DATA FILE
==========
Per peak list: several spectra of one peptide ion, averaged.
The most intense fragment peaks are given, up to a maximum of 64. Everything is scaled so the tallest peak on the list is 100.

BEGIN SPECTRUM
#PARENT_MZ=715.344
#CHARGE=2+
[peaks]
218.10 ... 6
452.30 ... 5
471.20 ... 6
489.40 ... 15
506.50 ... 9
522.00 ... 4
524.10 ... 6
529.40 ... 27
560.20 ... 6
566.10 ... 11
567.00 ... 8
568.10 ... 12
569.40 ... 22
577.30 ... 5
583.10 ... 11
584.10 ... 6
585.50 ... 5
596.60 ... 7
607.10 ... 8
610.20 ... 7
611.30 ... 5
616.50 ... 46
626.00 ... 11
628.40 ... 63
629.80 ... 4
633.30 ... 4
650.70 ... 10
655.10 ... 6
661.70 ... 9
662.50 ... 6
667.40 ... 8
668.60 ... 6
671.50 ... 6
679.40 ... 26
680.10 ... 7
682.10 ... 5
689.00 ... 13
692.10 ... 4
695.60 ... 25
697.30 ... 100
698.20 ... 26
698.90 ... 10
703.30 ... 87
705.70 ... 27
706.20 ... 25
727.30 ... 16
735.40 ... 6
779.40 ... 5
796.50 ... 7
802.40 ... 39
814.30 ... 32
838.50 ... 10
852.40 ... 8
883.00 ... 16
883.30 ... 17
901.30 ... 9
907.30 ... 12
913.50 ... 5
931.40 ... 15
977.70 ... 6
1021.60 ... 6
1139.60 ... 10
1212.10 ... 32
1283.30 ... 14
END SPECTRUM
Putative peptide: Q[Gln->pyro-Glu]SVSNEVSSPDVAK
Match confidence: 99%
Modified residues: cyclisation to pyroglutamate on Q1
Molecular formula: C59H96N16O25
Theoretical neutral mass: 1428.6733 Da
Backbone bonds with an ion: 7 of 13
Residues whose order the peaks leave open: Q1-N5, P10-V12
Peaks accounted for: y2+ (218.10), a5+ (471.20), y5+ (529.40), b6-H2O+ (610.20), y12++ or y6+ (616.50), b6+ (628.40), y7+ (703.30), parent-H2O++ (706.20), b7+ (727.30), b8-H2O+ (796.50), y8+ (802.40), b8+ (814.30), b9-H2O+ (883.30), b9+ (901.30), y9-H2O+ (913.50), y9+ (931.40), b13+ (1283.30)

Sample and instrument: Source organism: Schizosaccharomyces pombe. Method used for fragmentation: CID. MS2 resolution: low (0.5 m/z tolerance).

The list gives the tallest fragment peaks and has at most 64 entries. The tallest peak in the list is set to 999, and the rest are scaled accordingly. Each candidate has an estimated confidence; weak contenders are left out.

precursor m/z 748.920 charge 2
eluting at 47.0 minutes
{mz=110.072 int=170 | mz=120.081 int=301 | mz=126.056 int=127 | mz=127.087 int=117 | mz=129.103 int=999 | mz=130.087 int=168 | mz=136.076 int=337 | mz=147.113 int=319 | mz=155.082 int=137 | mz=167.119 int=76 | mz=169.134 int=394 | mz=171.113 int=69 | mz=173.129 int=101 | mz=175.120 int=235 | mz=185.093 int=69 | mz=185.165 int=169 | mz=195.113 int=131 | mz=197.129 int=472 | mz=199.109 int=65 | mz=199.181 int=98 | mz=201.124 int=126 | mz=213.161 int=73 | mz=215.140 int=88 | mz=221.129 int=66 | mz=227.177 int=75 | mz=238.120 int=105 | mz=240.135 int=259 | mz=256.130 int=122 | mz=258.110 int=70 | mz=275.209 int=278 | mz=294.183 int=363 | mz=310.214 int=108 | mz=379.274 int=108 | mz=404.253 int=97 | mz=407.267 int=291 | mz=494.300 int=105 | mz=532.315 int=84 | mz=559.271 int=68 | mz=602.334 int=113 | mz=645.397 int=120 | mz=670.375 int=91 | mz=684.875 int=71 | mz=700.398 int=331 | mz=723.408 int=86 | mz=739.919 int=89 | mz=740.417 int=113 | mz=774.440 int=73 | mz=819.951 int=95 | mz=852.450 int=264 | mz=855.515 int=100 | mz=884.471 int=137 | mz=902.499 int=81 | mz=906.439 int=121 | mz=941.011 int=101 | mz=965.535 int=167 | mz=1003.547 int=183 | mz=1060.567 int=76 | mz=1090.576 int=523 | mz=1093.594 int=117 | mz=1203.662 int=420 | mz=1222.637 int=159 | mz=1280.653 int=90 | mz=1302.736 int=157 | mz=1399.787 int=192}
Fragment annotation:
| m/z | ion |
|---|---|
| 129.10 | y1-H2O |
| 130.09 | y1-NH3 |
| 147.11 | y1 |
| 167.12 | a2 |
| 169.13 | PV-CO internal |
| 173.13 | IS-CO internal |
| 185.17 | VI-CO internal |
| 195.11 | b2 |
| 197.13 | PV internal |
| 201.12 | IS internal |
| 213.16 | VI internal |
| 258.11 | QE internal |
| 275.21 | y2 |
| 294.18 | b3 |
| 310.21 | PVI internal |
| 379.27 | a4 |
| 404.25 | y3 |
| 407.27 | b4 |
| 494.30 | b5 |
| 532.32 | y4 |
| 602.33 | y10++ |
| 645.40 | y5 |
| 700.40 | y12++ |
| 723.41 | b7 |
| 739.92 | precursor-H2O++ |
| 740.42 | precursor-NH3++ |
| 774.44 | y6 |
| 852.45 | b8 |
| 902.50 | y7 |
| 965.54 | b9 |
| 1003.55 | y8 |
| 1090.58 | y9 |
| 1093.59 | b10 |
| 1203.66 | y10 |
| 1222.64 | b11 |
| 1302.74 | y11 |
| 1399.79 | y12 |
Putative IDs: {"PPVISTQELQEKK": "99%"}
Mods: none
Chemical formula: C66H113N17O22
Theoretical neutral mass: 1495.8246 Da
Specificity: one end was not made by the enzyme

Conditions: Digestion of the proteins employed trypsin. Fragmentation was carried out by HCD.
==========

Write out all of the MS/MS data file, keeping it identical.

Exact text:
Per peak list: several spectra of one peptide ion, averaged.
The most intense fragment peaks are given, up to a maximum of 64. Everything is scaled so the tallest peak on the list is 100.

BEGIN SPECTRUM
#PARENT_MZ=715.344
#CHARGE=2+
[peaks]
218.10 ... 6
452.30 ... 5
471.20 ... 6
489.40 ... 15
506.50 ... 9
522.00 ... 4
524.10 ... 6
529.40 ... 27
560.20 ... 6
566.10 ... 11
567.00 ... 8
568.10 ... 12
569.40 ... 22
577.30 ... 5
583.10 ... 11
584.10 ... 6
585.50 ... 5
596.60 ... 7
607.10 ... 8
610.20 ... 7
611.30 ... 5
616.50 ... 46
626.00 ... 11
628.40 ... 63
629.80 ... 4
633.30 ... 4
650.70 ... 10
655.10 ... 6
661.70 ... 9
662.50 ... 6
667.40 ... 8
668.60 ... 6
671.50 ... 6
679.40 ... 26
680.10 ... 7
682.10 ... 5
689.00 ... 13
692.10 ... 4
695.60 ... 25
697.30 ... 100
698.20 ... 26
698.90 ... 10
703.30 ... 87
705.70 ... 27
706.20 ... 25
727.30 ... 16
735.40 ... 6
779.40 ... 5
796.50 ... 7
802.40 ... 39
814.30 ... 32
838.50 ... 10
852.40 ... 8
883.00 ... 16
883.30 ... 17
901.30 ... 9
907.30 ... 12
913.50 ... 5
931.40 ... 15
977.70 ... 6
1021.60 ... 6
1139.60 ... 10
1212.10 ... 32
1283.30 ... 14
END SPECTRUM
Putative peptide: Q[Gln->pyro-Glu]SVSNEVSSPDVAK
Match confidence: 99%
Modified residues: cyclisation to pyroglutamate on Q1
Molecular formula: C59H96N16O25
Theoretical neutral mass: 1428.6733 Da
Backbone bonds with an ion: 7 of 13
Residues whose order the peaks leave open: Q1-N5, P10-V12
Peaks accounted for: y2+ (218.10), a5+ (471.20), y5+ (529.40), b6-H2O+ (610.20), y12++ or y6+ (616.50), b6+ (628.40), y7+ (703.30), parent-H2O++ (706.20), b7+ (727.30), b8-H2O+ (796.50), y8+ (802.40), b8+ (814.30), b9-H2O+ (883.30), b9+ (901.30), y9-H2O+ (913.50), y9+ (931.40), b13+ (1283.30)

Sample and instrument: Source organism: Schizosaccharomyces pombe. Method used for fragmentation: CID. MS2 resolution: low (0.5 m/z tolerance).

The list gives the tallest fragment peaks and has at most 64 entries. The tallest peak in the list is set to 999, and the rest are scaled accordingly. Each candidate has an estimated confidence; weak contenders are left out.

precursor m/z 748.920 charge 2
eluting at 47.0 minutes
{mz=110.072 int=170 | mz=120.081 int=301 | mz=126.056 int=127 | mz=127.087 int=117 | mz=129.103 int=999 | mz=130.087 int=168 | mz=136.076 int=337 | mz=147.113 int=319 | mz=155.082 int=137 | mz=167.119 int=76 | mz=169.134 int=394 | mz=171.113 int=69 | mz=173.129 int=101 | mz=175.120 int=235 | mz=185.093 int=69 | mz=185.165 int=169 | mz=195.113 int=131 | mz=197.129 int=472 | mz=199.109 int=65 | mz=199.181 int=98 | mz=201.124 int=126 | mz=213.161 int=73 | mz=215.140 int=88 | mz=221.129 int=66 | mz=227.177 int=75 | mz=238.120 int=105 | mz=240.135 int=259 | mz=256.130 int=122 | mz=258.110 int=70 | mz=275.209 int=278 | mz=294.183 int=363 | mz=310.214 int=108 | mz=379.274 int=108 | mz=404.253 int=97 | mz=407.267 int=291 | mz=494.300 int=105 | mz=532.315 int=84 | mz=559.271 int=68 | mz=602.334 int=113 | mz=645.397 int=120 | mz=670.375 int=91 | mz=684.875 int=71 | mz=700.398 int=331 | mz=723.408 int=86 | mz=739.919 int=89 | mz=740.417 int=113 | mz=774.440 int=73 | mz=819.951 int=95 | mz=852.450 int=264 | mz=855.515 int=100 | mz=884.471 int=137 | mz=902.499 int=81 | mz=906.439 int=121 | mz=941.011 int=101 | mz=965.535 int=167 | mz=1003.547 int=183 | mz=1060.567 int=76 | mz=1090.576 int=523 | mz=1093.594 int=117 | mz=1203.662 int=420 | mz=1222.637 int=159 | mz=1280.653 int=90 | mz=1302.736 int=157 | mz=1399.787 int=192}
Fragment annotation:
| m/z | ion |
|---|---|
| 129.10 | y1-H2O |
| 130.09 | y1-NH3 |
| 147.11 | y1 |
| 167.12 | a2 |
| 169.13 | PV-CO internal |
| 173.13 | IS-CO internal |
| 185.17 | VI-CO internal |
| 195.11 | b2 |
| 197.13 | PV internal |
| 201.12 | IS internal |
| 213.16 | VI internal |
| 258.11 | QE internal |
| 275.21 | y2 |
| 294.18 | b3 |
| 310.21 | PVI internal |
| 379.27 | a4 |
| 404.25 | y3 |
| 407.27 | b4 |
| 494.30 | b5 |
| 532.32 | y4 |
| 602.33 | y10++ |
| 645.40 | y5 |
| 700.40 | y12++ |
| 723.41 | b7 |
| 739.92 | precursor-H2O++ |
| 740.42 | precursor-NH3++ |
| 774.44 | y6 |
| 852.45 | b8 |
| 902.50 | y7 |
| 965.54 | b9 |
| 1003.55 | y8 |
| 1090.58 | y9 |
| 1093.59 | b10 |
| 1203.66 | y10 |
| 1222.64 | b11 |
| 1302.74 | y11 |
| 1399.79 | y12 |
Putative IDs: {"PPVISTQELQEKK": "99%"}
Mods: none
Chemical formula: C66H113N17O22
Theoretical neutral mass: 1495.8246 Da
Specificity: one end was not made by the enzyme

Conditions: Digestion of the proteins employed trypsin. Fragmentation was carried out by HCD.